Sunday, August 29, 2010

randy fakefeather and the fakefeather path

Molecular biologist/physical anthropologist Jonathan Karpf has given a talk for me in MSR over the years, part of which examines the principles of Creation Myths. He gives this lecture to his own classes as well. It's a delicious bit in which he tells the tales of the Cherokee, Gond, Yao and Biblical Creation Myths and elicits some hypotheses out of these. Some of his key points are:

First, he says, Creation myths tell of the local origins of a local population.

Second, Creation myths demonstrate why one's own population is better than others — ie. Creation myths are ethnocentric.

Third, that from the outside, these tales seem fantastical and ridiculous, and

Fourth, that from the inside, one's own tale is considered neither fantastical nor ridiculous, nor a myth: People take their own Creation story to be the (gospel) (large 'T') Truth.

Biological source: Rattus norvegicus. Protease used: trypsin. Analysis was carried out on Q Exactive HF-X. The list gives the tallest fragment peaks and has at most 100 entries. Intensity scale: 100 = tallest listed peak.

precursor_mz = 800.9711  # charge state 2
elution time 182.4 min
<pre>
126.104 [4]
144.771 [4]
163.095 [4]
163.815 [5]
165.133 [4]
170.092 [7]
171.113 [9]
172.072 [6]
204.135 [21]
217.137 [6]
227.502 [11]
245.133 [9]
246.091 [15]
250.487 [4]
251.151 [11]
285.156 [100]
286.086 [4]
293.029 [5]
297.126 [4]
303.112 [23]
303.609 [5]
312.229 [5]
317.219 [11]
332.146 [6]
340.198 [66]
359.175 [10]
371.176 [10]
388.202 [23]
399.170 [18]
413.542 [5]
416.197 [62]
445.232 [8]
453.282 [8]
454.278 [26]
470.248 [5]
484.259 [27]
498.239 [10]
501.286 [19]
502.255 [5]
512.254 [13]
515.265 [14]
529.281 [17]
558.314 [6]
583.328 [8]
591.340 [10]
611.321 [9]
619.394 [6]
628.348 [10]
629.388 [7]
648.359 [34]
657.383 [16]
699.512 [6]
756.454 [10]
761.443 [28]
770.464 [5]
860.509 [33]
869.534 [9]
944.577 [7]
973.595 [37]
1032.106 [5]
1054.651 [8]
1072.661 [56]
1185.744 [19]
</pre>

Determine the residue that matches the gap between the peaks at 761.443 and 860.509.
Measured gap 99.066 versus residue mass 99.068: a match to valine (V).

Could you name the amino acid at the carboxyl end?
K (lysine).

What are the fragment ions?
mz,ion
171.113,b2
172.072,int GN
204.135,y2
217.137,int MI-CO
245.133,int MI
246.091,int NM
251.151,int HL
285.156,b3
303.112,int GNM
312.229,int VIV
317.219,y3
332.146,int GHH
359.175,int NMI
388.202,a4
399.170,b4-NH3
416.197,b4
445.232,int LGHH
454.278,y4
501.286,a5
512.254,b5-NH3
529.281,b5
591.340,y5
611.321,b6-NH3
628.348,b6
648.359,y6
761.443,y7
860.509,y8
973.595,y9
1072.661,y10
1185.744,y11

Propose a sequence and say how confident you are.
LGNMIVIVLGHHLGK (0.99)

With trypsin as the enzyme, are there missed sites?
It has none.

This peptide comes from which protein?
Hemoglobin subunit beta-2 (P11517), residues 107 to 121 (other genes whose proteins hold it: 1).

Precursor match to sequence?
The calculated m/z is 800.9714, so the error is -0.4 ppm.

He then posits the possibilities.

Maybe they're all right. And each population was created quite separately, and according to radically different cosmological rules, gods and spirits.

Or maybe only one is correct, and that all the rest are crap. (my word, not his).

Or just maybe they're all a load of crap.

Of course, the way Jonathan puts it, with practiced cultural sensitivity, is that each explanation is pre-scientific, and therefore that each population was doing the best that it could in the cosmology department at the time.

He leads up to, of course, that now we have science.

And that science is the best means that humanity has devised to seek understanding of the natural world (which includes us and our origins). He assumes, again, of course, that we humans are part of the natural world. And his point is that science can get to a (small 't') truth that can be independently verified and universally applied.